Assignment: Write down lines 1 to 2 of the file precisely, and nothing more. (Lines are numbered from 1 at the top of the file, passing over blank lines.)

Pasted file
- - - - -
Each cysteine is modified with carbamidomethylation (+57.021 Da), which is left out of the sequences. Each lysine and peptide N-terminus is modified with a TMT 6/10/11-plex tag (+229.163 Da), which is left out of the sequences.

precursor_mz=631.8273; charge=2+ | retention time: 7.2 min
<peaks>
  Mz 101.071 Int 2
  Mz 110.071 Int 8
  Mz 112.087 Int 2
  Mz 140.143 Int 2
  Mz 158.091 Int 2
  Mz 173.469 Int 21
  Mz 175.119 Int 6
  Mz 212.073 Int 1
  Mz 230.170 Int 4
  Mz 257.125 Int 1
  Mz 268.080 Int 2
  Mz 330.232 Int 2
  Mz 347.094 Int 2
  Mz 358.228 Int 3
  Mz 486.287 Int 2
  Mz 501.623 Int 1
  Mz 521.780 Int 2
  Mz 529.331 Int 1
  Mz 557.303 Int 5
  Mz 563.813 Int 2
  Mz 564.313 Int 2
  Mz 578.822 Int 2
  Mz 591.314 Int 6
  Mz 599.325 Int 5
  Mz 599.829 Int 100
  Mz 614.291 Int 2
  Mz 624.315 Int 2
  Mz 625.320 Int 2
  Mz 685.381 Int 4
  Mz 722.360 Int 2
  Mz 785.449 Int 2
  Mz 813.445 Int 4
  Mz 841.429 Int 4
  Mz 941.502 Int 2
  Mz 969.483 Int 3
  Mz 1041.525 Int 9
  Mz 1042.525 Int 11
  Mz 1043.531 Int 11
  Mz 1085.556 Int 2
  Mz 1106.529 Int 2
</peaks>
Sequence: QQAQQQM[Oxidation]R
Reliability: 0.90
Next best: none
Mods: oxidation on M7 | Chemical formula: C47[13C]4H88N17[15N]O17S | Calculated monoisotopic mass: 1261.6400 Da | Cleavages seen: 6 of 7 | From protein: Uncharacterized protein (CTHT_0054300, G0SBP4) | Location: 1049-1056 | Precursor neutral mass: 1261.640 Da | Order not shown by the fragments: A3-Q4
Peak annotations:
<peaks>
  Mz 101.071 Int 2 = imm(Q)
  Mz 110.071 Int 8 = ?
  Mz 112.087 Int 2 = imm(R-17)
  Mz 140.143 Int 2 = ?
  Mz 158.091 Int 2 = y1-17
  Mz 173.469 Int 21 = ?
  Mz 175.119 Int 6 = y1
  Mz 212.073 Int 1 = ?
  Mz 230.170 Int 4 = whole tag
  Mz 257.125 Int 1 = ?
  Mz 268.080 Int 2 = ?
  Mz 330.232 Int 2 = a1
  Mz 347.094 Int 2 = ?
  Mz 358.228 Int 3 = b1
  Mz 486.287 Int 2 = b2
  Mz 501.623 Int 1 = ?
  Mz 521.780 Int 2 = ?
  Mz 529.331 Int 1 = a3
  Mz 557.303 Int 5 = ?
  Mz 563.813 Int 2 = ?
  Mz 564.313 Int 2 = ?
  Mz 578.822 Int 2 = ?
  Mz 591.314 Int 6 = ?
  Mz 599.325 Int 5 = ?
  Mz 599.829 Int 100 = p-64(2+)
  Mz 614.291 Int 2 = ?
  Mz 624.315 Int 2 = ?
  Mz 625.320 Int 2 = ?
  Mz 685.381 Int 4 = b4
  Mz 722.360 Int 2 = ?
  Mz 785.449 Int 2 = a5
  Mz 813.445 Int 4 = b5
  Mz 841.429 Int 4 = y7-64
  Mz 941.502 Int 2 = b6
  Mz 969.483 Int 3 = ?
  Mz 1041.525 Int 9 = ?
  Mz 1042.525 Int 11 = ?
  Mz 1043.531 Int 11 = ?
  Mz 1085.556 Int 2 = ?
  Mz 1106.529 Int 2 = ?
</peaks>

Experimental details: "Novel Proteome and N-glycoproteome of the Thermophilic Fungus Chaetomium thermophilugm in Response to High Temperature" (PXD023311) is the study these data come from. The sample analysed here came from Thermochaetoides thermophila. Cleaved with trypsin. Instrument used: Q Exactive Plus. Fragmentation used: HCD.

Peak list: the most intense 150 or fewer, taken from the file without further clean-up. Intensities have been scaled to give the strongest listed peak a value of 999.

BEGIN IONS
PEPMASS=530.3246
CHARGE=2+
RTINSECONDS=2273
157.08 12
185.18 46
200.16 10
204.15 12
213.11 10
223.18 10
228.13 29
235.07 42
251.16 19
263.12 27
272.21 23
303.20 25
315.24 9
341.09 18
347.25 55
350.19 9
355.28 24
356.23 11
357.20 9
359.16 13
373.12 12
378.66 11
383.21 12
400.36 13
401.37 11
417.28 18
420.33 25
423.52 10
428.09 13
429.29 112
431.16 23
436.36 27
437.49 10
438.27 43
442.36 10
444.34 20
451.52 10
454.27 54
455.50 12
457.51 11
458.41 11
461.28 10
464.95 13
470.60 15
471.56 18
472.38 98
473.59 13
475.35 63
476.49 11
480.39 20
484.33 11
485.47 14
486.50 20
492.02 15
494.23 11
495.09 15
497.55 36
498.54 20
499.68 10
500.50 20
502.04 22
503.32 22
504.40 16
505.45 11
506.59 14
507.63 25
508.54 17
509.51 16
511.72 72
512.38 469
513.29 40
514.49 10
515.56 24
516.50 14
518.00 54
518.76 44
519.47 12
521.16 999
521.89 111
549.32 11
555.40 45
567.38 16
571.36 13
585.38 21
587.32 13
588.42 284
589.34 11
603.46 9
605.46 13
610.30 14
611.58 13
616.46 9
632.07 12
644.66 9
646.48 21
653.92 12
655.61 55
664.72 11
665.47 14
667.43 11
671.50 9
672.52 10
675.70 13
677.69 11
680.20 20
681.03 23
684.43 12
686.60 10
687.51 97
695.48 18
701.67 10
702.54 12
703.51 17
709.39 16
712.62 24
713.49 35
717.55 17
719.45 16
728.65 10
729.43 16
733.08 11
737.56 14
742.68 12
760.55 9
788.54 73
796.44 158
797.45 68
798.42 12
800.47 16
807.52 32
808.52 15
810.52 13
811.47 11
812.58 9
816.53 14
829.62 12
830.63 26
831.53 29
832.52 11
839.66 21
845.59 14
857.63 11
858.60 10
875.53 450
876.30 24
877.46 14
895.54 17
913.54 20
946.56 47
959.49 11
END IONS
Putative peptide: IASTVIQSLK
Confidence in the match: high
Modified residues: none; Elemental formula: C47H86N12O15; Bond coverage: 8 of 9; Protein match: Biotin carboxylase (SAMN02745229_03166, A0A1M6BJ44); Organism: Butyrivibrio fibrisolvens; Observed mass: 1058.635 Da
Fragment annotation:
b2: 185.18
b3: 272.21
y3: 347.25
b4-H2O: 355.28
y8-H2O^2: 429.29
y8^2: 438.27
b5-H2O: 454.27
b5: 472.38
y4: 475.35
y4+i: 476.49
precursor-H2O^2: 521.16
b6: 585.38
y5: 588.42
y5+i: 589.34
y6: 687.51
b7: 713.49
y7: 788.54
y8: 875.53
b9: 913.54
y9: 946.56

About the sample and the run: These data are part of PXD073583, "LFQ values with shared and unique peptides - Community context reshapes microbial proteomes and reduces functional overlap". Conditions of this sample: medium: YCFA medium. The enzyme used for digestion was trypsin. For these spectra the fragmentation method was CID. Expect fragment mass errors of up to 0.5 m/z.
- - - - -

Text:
Each cysteine is modified with carbamidomethylation (+57.021 Da), which is left out of the sequences. Each lysine and peptide N-terminus is modified with a TMT 6/10/11-plex tag (+229.163 Da), which is left out of the sequences.

precursor_mz=631.8273; charge=2+ | retention time: 7.2 min